I kept comparing the '40 B to our '39 H, that had 16 mph road gear, modified 800 psi belly pump,  6 volt tractor radios were plentiful, touch of the starter button and the H jumped to life immediately.  We didn't pull the planter with the '39 H,  but it probably could have with duals. The 10-38 GY tires on the H were less than 50% tread but had sound casings.  So we probably only put 200-220 hours a year on the H. The Super H as IH advertised did everything the H did about 30% faster. And we put 250 hours on it all 4 years we farmed with it.  And maybe 10-15 hours total on the B in 4 years.  I even used the Super H and a towbar to pull the B the 8 miles to and from town to pressure wash it for paint.  Less than a half hour  each way with a Farmall, and TWO hours running the 4-speed B, even the 6-speed B's, 50's, 520,530's would have been a 48 minute trip at 10 mph.

  Yep, Sorry,  I've spent enough time on old two cylinders to truly say I do not even want to be around them when they are running.  Worst day of my life was rotary hoeing 80 acres of beans with a 6-30 hoe behind a #60 JD. 4th gear, it wouldn't pull 5th. TEN STRAIGHT HOURS listening to that thing hammer and bang. 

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We had two styled Bs, one late '40s with cast iron frame like the ones pictured and another '52 with pressed steel frame. Both were electric start and started real easy although the lights had lost the mirroring and weren't the best.

The '52 had 6 speeds and way more useful including a descent road gear. You have to remember that the tractors that came originally on steel wheels would not have a fast road gear as it would be too dangerous. The '52 had an aftermarket 3 point that worked quite well but no draft, of course.

The A was actually my FIL's, '49, or maybe '50 with pressed steel frame. Hydraulics came off the powertrol to lift the mounted sickle bar mower.

I've still got a 620. It mostly pulls a York rake or plows and rotor tills the garden. I also use an offset flail mower on it although it should have some front weights  when carrying it. I'm always amazed that even if well below zero it fires on the first turn. Good CAT 2 three point.

You should have a headset on any open station tractor, more so on a 2 cylinder! Harley riders might appreciate the sound.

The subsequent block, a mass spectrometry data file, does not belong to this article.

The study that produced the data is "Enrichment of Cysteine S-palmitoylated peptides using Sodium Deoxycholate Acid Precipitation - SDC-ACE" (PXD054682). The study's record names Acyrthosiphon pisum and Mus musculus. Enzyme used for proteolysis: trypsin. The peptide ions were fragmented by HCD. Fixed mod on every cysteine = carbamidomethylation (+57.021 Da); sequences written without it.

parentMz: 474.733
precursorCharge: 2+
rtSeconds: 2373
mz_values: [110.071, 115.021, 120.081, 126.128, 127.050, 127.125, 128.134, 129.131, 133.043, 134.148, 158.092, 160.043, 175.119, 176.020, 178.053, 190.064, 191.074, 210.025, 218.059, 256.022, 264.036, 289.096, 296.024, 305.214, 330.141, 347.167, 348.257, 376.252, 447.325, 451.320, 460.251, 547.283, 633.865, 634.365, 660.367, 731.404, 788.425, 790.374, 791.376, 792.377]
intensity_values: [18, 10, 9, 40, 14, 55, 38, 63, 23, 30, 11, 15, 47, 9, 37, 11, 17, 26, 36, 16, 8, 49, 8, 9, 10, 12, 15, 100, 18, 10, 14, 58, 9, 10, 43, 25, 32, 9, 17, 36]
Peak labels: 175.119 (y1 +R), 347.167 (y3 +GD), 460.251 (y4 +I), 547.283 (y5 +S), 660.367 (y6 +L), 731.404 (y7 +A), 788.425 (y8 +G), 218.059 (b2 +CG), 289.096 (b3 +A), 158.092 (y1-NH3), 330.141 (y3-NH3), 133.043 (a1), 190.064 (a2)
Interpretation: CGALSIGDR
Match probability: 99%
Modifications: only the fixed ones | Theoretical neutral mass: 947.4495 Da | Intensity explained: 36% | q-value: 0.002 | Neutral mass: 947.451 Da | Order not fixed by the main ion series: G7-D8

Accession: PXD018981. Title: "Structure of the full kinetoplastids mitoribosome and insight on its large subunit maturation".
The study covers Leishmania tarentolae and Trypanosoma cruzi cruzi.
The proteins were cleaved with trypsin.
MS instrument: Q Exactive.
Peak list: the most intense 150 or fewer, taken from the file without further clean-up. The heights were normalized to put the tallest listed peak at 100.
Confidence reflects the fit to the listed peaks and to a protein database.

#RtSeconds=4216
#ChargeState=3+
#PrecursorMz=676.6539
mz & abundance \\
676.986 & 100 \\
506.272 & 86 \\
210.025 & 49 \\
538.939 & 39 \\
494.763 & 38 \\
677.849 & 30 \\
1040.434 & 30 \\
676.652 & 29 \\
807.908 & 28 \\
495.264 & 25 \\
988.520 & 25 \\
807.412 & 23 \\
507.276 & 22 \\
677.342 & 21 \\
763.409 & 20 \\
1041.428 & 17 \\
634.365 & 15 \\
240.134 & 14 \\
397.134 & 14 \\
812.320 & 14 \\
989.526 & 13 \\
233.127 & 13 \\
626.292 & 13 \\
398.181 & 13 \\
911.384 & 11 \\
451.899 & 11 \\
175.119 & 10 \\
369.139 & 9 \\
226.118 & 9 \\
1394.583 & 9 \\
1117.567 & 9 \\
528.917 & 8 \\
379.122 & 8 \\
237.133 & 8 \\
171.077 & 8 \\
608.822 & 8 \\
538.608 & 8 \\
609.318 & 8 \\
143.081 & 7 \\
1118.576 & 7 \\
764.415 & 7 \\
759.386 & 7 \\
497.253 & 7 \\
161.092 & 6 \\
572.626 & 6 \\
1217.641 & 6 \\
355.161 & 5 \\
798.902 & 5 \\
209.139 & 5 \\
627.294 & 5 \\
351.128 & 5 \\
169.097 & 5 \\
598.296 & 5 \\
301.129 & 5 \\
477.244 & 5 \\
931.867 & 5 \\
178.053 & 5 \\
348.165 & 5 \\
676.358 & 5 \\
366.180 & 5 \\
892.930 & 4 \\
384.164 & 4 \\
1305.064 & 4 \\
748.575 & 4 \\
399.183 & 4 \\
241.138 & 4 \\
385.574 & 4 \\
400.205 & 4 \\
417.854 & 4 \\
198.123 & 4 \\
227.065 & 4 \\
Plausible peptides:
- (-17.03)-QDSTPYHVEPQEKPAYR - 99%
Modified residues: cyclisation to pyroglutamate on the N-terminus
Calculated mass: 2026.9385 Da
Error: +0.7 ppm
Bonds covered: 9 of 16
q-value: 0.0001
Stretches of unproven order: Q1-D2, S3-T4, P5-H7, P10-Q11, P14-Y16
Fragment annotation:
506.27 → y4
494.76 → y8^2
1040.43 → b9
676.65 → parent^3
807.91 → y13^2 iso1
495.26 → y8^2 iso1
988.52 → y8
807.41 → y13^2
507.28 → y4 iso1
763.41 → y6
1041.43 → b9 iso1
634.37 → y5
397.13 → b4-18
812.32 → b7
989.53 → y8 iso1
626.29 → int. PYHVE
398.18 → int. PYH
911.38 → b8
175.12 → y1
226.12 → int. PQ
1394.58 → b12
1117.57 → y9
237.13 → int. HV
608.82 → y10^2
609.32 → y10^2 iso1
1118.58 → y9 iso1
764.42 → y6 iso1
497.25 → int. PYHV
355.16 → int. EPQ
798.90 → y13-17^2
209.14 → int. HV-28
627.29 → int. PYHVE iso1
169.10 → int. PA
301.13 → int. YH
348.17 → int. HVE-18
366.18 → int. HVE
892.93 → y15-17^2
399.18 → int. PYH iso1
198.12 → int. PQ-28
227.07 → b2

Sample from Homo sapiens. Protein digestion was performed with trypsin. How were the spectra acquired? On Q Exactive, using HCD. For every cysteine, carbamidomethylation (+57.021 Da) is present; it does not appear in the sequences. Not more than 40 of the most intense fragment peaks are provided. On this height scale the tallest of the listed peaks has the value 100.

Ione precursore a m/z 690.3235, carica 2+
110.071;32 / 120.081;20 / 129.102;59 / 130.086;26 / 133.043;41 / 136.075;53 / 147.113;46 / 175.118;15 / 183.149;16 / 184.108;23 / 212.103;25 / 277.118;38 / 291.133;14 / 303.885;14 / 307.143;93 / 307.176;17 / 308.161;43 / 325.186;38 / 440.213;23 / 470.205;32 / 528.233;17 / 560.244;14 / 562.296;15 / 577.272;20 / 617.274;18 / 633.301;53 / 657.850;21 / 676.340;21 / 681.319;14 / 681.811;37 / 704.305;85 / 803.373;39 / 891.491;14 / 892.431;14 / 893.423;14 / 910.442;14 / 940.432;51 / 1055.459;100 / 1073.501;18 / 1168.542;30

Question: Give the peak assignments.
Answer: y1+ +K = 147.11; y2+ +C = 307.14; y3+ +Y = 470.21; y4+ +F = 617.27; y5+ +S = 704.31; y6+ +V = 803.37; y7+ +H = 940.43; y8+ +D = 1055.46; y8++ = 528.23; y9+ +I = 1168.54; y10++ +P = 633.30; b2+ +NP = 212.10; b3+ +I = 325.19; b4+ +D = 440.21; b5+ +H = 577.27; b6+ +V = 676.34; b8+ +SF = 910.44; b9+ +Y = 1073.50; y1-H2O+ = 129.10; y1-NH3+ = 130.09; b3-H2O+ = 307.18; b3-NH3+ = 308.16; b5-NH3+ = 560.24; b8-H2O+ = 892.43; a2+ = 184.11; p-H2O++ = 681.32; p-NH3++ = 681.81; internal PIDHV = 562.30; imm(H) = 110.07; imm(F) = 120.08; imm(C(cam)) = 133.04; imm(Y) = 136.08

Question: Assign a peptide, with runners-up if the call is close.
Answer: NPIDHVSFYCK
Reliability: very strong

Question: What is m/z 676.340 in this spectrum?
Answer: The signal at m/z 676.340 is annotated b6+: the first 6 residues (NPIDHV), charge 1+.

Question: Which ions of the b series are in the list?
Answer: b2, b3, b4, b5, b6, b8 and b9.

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Doctor Evil. I would have to agree. When you run both it is quite amazing how many two cylinders where sold. Even going back to the D vs the 15-30. Two vs three speed trans. The 15-30 had a pto that worked. The D takes a 1/2 acre to turn around. A hand brake way out of reach. I have a 28' D that starts with two turns of the flywheel. That is two big turns the older I get. But what a great sound when pulling a plow. 

Grandpa traded his F-20 in on a new 1940 A. He said the local IHC dealer was a crook. Everyone bought local and I think the local dealer was a huge factor in what you farmed with. He then bought a new 1948 A then added a 1950 B(still have it). In 1957 he bought a new WD-45 with power steering. Dad said they didn't know how bad they had it before after running the Allis. They traded that off on a new 1963 D17(still have it) Dad was looking at buying a 190XT but came home with a new 1970 4020 instead. I still own it. Over 12,000 hours and only had bearings put in it. 

You compare a JD B to an IHC H. About the same comparison as a 4010 to a 560. I love my 560's, 706,656 and 806, but the 4010/4020 tipped the tractor world upside down when they came out.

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1 hour ago, cedar farm said:

When you run both it is quite amazing how many two cylinders where sold. Even going back to the D vs the 15-30. Two vs three speed trans. The 15-30 had a pto that worked. The D takes a 1/2 acre to turn around. A hand brake way out of reach. I have a 28' D that starts with two turns of the flywheel. That is two big turns the older I get. But what a great sound when pulling a plow. 

Grandpa traded his F-20 in on a new 1940 A.. 

Funny I thought we were the only one that traded an IH in for a 2 cylinder.  Ours was a 600 to an 830.

I have a 1927 D with a PTO minus the actual shaft.  The gear box is there.  Someone mounted a loader on it and everything from the transmission back was shot.  So I found a 28’ D carcass and moved everything over to the 27’ including the steel wheels.  My beef with the D when it comes to comparing to the 15-30 wasn’t the PTO or the transmission. It’s the external worm gear steering and lack of turning brakes.   The steering was fixed in 1931 just in time for the great depresssion.  2 gears was adequate in the steel wheel days.  The PTO was an afterthought but out here anyway I’d say maybe 1 out 5 Ds had a PTO and most of them ran a farmhand loader.   I dont think it affect sales much.  The 15-30 got a two year head start on the D but by 1930 the D was nipping at the heals of the 15-30.